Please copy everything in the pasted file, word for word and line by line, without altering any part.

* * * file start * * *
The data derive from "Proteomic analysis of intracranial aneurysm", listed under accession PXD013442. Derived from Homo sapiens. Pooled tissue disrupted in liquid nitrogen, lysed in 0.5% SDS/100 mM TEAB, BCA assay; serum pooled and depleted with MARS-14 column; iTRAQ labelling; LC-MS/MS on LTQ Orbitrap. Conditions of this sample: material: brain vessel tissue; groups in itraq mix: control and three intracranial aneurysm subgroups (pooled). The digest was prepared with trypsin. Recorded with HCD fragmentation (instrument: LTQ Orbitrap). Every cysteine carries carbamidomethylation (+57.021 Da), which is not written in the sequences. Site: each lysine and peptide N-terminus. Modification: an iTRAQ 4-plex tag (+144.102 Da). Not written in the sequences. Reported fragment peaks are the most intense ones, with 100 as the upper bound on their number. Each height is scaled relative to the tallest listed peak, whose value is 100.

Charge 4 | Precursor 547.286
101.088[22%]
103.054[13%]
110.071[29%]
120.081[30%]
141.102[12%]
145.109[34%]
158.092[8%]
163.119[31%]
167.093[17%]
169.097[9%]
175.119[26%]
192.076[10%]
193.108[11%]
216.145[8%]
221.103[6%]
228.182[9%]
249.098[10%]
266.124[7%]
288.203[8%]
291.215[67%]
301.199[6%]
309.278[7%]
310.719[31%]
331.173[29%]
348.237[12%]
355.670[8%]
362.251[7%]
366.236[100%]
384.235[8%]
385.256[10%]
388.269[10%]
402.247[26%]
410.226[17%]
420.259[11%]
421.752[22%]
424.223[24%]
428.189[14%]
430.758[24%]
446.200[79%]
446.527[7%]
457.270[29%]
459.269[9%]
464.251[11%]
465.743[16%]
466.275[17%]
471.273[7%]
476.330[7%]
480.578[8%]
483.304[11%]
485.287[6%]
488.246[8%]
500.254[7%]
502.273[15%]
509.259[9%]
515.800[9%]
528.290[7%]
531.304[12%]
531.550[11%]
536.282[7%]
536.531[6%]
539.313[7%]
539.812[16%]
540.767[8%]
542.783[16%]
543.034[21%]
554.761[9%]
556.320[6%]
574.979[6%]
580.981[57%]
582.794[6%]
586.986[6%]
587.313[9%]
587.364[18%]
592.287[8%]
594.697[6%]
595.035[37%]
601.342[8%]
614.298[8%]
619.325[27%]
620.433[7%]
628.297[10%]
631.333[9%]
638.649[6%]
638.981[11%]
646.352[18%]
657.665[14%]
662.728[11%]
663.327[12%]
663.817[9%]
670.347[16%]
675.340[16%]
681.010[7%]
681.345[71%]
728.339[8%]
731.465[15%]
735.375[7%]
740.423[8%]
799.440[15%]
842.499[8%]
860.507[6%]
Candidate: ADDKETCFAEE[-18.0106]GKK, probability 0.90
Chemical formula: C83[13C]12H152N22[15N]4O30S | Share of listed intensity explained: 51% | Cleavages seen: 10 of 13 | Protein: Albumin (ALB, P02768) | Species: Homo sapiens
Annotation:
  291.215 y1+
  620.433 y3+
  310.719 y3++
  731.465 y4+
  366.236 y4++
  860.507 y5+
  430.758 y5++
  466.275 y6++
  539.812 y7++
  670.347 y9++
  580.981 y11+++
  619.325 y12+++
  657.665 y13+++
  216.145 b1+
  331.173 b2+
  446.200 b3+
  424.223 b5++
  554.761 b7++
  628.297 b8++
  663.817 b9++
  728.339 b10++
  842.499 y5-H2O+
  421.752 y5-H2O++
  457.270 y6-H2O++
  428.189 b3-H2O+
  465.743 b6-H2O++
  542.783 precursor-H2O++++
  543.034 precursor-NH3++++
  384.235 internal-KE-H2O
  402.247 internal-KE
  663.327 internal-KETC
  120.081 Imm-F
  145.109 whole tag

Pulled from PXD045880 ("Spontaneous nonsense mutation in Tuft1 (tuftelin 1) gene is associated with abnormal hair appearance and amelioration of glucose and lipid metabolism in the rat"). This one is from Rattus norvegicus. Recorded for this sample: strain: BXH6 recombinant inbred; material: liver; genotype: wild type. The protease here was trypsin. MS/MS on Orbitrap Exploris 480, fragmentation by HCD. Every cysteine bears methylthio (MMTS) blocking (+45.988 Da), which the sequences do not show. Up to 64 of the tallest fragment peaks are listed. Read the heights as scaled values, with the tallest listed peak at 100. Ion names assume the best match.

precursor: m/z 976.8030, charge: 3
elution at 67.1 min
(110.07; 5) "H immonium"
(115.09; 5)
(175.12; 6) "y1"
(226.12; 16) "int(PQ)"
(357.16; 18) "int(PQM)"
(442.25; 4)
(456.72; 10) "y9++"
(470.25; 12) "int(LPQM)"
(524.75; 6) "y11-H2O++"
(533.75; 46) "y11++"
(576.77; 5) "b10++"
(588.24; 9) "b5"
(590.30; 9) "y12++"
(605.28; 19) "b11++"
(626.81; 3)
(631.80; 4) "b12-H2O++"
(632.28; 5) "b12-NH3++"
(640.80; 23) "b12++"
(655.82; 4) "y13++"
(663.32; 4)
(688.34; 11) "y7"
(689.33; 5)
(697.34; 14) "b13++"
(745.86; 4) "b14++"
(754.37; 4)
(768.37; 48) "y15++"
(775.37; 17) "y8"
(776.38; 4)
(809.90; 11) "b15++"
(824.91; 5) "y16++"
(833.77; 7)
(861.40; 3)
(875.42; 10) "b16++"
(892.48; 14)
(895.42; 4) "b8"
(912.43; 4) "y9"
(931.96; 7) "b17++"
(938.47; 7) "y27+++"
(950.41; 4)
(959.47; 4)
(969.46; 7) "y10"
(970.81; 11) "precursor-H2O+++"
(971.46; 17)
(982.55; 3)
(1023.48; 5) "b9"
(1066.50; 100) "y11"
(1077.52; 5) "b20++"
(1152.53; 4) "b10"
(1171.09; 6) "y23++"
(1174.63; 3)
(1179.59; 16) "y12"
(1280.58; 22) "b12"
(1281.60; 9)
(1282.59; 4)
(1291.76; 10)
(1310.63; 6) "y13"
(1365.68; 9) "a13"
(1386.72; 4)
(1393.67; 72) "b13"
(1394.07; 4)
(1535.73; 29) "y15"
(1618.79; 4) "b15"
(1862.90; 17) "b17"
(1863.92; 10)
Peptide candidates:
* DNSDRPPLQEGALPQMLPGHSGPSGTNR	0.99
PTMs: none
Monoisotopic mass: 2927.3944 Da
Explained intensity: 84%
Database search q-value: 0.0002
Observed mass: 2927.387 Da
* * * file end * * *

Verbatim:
The data derive from "Proteomic analysis of intracranial aneurysm", listed under accession PXD013442. Derived from Homo sapiens. Pooled tissue disrupted in liquid nitrogen, lysed in 0.5% SDS/100 mM TEAB, BCA assay; serum pooled and depleted with MARS-14 column; iTRAQ labelling; LC-MS/MS on LTQ Orbitrap. Conditions of this sample: material: brain vessel tissue; groups in itraq mix: control and three intracranial aneurysm subgroups (pooled). The digest was prepared with trypsin. Recorded with HCD fragmentation (instrument: LTQ Orbitrap). Every cysteine carries carbamidomethylation (+57.021 Da), which is not written in the sequences. Site: each lysine and peptide N-terminus. Modification: an iTRAQ 4-plex tag (+144.102 Da). Not written in the sequences. Reported fragment peaks are the most intense ones, with 100 as the upper bound on their number. Each height is scaled relative to the tallest listed peak, whose value is 100.

Charge 4 | Precursor 547.286
101.088[22%]
103.054[13%]
110.071[29%]
120.081[30%]
141.102[12%]
145.109[34%]
158.092[8%]
163.119[31%]
167.093[17%]
169.097[9%]
175.119[26%]
192.076[10%]
193.108[11%]
216.145[8%]
221.103[6%]
228.182[9%]
249.098[10%]
266.124[7%]
288.203[8%]
291.215[67%]
301.199[6%]
309.278[7%]
310.719[31%]
331.173[29%]
348.237[12%]
355.670[8%]
362.251[7%]
366.236[100%]
384.235[8%]
385.256[10%]
388.269[10%]
402.247[26%]
410.226[17%]
420.259[11%]
421.752[22%]
424.223[24%]
428.189[14%]
430.758[24%]
446.200[79%]
446.527[7%]
457.270[29%]
459.269[9%]
464.251[11%]
465.743[16%]
466.275[17%]
471.273[7%]
476.330[7%]
480.578[8%]
483.304[11%]
485.287[6%]
488.246[8%]
500.254[7%]
502.273[15%]
509.259[9%]
515.800[9%]
528.290[7%]
531.304[12%]
531.550[11%]
536.282[7%]
536.531[6%]
539.313[7%]
539.812[16%]
540.767[8%]
542.783[16%]
543.034[21%]
554.761[9%]
556.320[6%]
574.979[6%]
580.981[57%]
582.794[6%]
586.986[6%]
587.313[9%]
587.364[18%]
592.287[8%]
594.697[6%]
595.035[37%]
601.342[8%]
614.298[8%]
619.325[27%]
620.433[7%]
628.297[10%]
631.333[9%]
638.649[6%]
638.981[11%]
646.352[18%]
657.665[14%]
662.728[11%]
663.327[12%]
663.817[9%]
670.347[16%]
675.340[16%]
681.010[7%]
681.345[71%]
728.339[8%]
731.465[15%]
735.375[7%]
740.423[8%]
799.440[15%]
842.499[8%]
860.507[6%]
Candidate: ADDKETCFAEE[-18.0106]GKK, probability 0.90
Chemical formula: C83[13C]12H152N22[15N]4O30S | Share of listed intensity explained: 51% | Cleavages seen: 10 of 13 | Protein: Albumin (ALB, P02768) | Species: Homo sapiens
Annotation:
  291.215 y1+
  620.433 y3+
  310.719 y3++
  731.465 y4+
  366.236 y4++
  860.507 y5+
  430.758 y5++
  466.275 y6++
  539.812 y7++
  670.347 y9++
  580.981 y11+++
  619.325 y12+++
  657.665 y13+++
  216.145 b1+
  331.173 b2+
  446.200 b3+
  424.223 b5++
  554.761 b7++
  628.297 b8++
  663.817 b9++
  728.339 b10++
  842.499 y5-H2O+
  421.752 y5-H2O++
  457.270 y6-H2O++
  428.189 b3-H2O+
  465.743 b6-H2O++
  542.783 precursor-H2O++++
  543.034 precursor-NH3++++
  384.235 internal-KE-H2O
  402.247 internal-KE
  663.327 internal-KETC
  120.081 Imm-F
  145.109 whole tag

Pulled from PXD045880 ("Spontaneous nonsense mutation in Tuft1 (tuftelin 1) gene is associated with abnormal hair appearance and amelioration of glucose and lipid metabolism in the rat"). This one is from Rattus norvegicus. Recorded for this sample: strain: BXH6 recombinant inbred; material: liver; genotype: wild type. The protease here was trypsin. MS/MS on Orbitrap Exploris 480, fragmentation by HCD. Every cysteine bears methylthio (MMTS) blocking (+45.988 Da), which the sequences do not show. Up to 64 of the tallest fragment peaks are listed. Read the heights as scaled values, with the tallest listed peak at 100. Ion names assume the best match.

precursor: m/z 976.8030, charge: 3
elution at 67.1 min
(110.07; 5) "H immonium"
(115.09; 5)
(175.12; 6) "y1"
(226.12; 16) "int(PQ)"
(357.16; 18) "int(PQM)"
(442.25; 4)
(456.72; 10) "y9++"
(470.25; 12) "int(LPQM)"
(524.75; 6) "y11-H2O++"
(533.75; 46) "y11++"
(576.77; 5) "b10++"
(588.24; 9) "b5"
(590.30; 9) "y12++"
(605.28; 19) "b11++"
(626.81; 3)
(631.80; 4) "b12-H2O++"
(632.28; 5) "b12-NH3++"
(640.80; 23) "b12++"
(655.82; 4) "y13++"
(663.32; 4)
(688.34; 11) "y7"
(689.33; 5)
(697.34; 14) "b13++"
(745.86; 4) "b14++"
(754.37; 4)
(768.37; 48) "y15++"
(775.37; 17) "y8"
(776.38; 4)
(809.90; 11) "b15++"
(824.91; 5) "y16++"
(833.77; 7)
(861.40; 3)
(875.42; 10) "b16++"
(892.48; 14)
(895.42; 4) "b8"
(912.43; 4) "y9"
(931.96; 7) "b17++"
(938.47; 7) "y27+++"
(950.41; 4)
(959.47; 4)
(969.46; 7) "y10"
(970.81; 11) "precursor-H2O+++"
(971.46; 17)
(982.55; 3)
(1023.48; 5) "b9"
(1066.50; 100) "y11"
(1077.52; 5) "b20++"
(1152.53; 4) "b10"
(1171.09; 6) "y23++"
(1174.63; 3)
(1179.59; 16) "y12"
(1280.58; 22) "b12"
(1281.60; 9)
(1282.59; 4)
(1291.76; 10)
(1310.63; 6) "y13"
(1365.68; 9) "a13"
(1386.72; 4)
(1393.67; 72) "b13"
(1394.07; 4)
(1535.73; 29) "y15"
(1618.79; 4) "b15"
(1862.90; 17) "b17"
(1863.92; 10)
Peptide candidates:
* DNSDRPPLQEGALPQMLPGHSGPSGTNR	0.99
PTMs: none
Monoisotopic mass: 2927.3944 Da
Explained intensity: 84%
Database search q-value: 0.0002
Observed mass: 2927.387 Da